To Prune or Not to Prune
You don't need to prune the suckers on your tomato plants to get a good crop, but pruning can be helpful at times. In general, determinate varieties do better with little or no pruning, since they are smaller plants and removing the suckers may take away too much foliage and leave the ripening fruits vulnerable to sunscald.
Removing the suckers on larger, indeterminate varieties can help reduce fungal problems by opening up the mass of foliage to light and air, especially if you are supporting your plants in cages. It can also help to keep the size of these continually growing plants in bounds. It will reduce the overall yield of your tomato plant, but pruned plants tend to produce larger fruits that ripen a little earlier than those on unpruned vines.
So exactly where are these suckers that you'll prune off? Look for the side shoots that arise in the angle between the leaf stalks and the main stem. When they are a couple of inches long, just reach in and pinch them off with your fingers by gently rocking the sucker back and forth until it breaks off.
If your tomato plant has blossoms on it, but they drop off without setting fruit, this could be a result of exposure to temperature extremes. If it gets below 55 degrees at night or above 90 degrees during the day, your plants may not set fruits. When the weather turns more moderate, fruit set will begin.
Perhaps you've noticed puckering and corky brown strips on your tomatoes. Called catfacing, these stripes of scar tissue form when something interferes with the normal development of the tomato flower. This can be the result of temperature extremes, especially cold, or drought. It is most common on the first fruits of the season. Don't set out plants too early when the weather is still cool; wait until air and soil temperatures are nice and warm.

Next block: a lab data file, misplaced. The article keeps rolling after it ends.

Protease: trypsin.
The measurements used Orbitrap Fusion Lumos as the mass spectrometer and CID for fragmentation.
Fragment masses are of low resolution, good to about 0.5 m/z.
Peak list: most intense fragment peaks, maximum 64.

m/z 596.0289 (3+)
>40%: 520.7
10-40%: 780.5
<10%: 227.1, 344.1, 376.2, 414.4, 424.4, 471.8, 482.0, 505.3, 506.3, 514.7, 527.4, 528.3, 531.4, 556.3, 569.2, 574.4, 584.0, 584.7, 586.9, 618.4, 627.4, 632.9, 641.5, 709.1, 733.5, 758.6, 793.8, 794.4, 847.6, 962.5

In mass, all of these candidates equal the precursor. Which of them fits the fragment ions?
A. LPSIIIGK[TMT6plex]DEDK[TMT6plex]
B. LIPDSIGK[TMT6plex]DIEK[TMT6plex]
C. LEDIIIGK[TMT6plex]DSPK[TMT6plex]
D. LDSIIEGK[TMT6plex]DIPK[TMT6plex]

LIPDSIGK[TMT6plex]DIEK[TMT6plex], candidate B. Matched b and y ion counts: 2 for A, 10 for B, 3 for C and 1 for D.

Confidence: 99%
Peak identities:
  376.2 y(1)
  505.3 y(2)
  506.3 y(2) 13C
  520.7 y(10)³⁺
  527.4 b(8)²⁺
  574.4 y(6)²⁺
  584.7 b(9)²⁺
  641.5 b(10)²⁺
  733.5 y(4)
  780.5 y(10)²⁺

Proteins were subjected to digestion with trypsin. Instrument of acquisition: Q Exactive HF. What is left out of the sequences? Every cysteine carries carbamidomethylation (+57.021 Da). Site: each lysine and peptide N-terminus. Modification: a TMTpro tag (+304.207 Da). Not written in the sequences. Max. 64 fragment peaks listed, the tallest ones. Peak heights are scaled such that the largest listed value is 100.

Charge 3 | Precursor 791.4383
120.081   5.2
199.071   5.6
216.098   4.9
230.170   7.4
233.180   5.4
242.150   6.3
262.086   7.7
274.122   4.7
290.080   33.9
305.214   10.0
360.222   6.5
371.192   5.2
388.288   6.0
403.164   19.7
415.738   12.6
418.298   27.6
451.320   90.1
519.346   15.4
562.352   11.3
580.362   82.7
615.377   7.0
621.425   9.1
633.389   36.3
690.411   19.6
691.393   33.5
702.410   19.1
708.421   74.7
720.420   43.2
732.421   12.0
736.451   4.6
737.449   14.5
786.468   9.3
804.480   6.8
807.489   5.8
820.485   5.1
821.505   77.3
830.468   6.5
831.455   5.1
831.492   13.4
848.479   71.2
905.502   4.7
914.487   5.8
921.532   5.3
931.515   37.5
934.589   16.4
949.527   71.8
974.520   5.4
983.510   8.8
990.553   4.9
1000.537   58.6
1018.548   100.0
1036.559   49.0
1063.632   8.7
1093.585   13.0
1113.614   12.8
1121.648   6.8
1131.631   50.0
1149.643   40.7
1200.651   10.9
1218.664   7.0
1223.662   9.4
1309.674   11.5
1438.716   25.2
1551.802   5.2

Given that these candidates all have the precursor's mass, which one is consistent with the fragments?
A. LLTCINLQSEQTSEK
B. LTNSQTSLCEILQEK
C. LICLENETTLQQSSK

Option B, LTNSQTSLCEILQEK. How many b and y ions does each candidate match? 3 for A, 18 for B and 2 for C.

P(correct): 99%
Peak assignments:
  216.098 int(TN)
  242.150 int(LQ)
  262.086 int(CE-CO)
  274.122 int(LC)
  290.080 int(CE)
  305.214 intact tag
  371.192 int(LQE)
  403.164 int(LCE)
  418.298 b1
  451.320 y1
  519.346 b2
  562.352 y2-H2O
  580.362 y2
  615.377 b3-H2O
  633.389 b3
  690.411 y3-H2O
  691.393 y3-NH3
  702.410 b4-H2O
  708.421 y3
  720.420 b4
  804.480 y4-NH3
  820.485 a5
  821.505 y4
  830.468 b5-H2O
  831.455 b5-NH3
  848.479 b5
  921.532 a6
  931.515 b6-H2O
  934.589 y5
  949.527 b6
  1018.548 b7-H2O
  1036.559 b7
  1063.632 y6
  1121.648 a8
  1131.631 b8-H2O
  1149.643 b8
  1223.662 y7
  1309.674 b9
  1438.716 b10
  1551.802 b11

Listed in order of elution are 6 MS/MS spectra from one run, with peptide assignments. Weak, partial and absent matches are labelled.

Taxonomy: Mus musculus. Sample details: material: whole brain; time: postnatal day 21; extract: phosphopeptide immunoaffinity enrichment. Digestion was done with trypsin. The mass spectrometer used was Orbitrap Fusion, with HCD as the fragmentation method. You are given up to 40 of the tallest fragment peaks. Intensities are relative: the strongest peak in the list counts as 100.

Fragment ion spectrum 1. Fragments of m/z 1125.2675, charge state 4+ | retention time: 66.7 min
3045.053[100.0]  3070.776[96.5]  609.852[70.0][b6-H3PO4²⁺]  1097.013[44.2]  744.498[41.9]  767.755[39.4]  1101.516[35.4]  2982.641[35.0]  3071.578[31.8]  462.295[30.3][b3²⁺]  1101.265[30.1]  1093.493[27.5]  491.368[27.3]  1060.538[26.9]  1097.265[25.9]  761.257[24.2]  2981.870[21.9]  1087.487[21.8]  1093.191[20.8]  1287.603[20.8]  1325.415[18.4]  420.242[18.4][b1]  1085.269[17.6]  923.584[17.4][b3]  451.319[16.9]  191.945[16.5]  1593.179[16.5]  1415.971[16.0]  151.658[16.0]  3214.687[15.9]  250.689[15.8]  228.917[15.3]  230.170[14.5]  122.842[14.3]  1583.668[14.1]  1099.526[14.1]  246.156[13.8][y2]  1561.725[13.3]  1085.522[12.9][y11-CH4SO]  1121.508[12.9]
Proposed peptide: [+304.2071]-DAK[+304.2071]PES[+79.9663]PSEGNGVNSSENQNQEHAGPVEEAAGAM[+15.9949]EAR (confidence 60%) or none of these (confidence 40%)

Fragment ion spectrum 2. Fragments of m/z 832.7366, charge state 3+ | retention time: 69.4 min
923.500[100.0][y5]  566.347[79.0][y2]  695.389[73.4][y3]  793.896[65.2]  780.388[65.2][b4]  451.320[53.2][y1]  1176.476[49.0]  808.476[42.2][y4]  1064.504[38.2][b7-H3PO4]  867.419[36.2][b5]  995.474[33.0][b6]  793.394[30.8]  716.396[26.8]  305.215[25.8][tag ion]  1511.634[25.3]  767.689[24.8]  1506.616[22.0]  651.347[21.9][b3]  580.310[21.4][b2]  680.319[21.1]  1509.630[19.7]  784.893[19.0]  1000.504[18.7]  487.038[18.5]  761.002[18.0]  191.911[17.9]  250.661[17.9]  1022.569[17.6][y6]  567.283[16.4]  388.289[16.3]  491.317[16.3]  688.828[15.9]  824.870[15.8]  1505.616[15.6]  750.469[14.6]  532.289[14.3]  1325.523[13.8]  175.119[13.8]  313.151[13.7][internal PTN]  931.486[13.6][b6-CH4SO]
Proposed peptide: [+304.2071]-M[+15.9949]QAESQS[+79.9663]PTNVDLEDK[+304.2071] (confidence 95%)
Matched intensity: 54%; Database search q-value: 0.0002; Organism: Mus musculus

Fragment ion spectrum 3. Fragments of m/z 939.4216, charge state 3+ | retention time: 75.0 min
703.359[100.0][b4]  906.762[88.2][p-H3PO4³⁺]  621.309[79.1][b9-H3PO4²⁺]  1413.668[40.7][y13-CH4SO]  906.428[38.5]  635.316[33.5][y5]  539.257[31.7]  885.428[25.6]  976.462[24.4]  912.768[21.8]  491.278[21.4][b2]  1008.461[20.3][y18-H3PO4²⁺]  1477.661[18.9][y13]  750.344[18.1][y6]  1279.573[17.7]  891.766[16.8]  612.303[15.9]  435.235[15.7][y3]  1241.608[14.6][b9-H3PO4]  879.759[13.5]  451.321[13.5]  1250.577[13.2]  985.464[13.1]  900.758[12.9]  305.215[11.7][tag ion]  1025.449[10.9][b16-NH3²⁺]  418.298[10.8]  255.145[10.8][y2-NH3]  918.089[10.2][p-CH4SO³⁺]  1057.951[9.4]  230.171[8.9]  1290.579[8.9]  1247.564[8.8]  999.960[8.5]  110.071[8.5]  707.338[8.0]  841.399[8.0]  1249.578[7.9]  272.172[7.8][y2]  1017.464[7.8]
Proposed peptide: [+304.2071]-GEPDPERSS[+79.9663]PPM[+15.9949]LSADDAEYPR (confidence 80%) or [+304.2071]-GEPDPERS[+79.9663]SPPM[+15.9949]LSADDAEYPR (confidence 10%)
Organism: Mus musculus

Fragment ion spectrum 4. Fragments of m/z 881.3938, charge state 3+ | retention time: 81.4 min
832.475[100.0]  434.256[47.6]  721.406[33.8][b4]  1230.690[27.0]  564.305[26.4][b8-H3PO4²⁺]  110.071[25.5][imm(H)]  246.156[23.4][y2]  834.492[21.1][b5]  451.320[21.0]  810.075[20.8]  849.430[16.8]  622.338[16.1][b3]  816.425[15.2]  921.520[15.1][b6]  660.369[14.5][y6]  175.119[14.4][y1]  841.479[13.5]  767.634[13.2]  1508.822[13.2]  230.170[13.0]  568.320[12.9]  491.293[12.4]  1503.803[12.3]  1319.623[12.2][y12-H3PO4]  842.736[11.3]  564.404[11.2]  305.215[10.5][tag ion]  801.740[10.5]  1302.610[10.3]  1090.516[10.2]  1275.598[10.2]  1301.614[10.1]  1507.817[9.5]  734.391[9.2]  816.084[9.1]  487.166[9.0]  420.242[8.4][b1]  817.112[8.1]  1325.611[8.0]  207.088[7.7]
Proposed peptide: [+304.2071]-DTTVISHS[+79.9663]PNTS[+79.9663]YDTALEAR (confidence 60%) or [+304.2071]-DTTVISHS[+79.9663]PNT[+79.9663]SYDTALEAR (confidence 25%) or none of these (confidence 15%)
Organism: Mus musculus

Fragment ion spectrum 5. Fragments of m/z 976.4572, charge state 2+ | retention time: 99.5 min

Tomatoes sometimes develop circular cracks, usually around the stem end of the fruit. This cracking occurs when the tomato suddenly enlarges too quickly as it ripens. Sometimes the cracks form concentric circles; sometimes they radiate out vertically. When tomato fruits are at the mature green stage and the water supply to the plant decreases, the tomato begins to ripen. The thickening of the outer layer of the tomato skin is part of this process. If the plant's water supply increases suddenly again, as when heavy rain follows a period of drought, the fruits enlarge rapidly and this tougher outer layer cracks. Some varieties, especially some of the older ones, are especially susceptible to cracking. To control this problem, try to keep soil moisture consistent by watering regularly, especially as tomato fruits are maturing, and make sure the soil around the plants is well mulched.
Question of the Month: Curling Tomato Leaves
Q: The leaves on my tomatoes are curling up. Is this a disease?
A: Tomato leaf roll is a temporary condition, the causes of which are not completely understood. It usually appears about the time plants are setting fruits and starts on the older leaves first. It often occurs when the soil moisture is excessive, such as after a period of heavy rain. When the soil dries out, the leaves unroll. Leaf roll is most common on plants that are staked or pruned. This condition doesn't seem to have any long-term effect on the growth of the vine or tomato production. Some varieties seem to be more prone to leaf curling than others. If leaf rolling occurs regularly in your garden, it could be an indication that you need to work on improving soil drainage.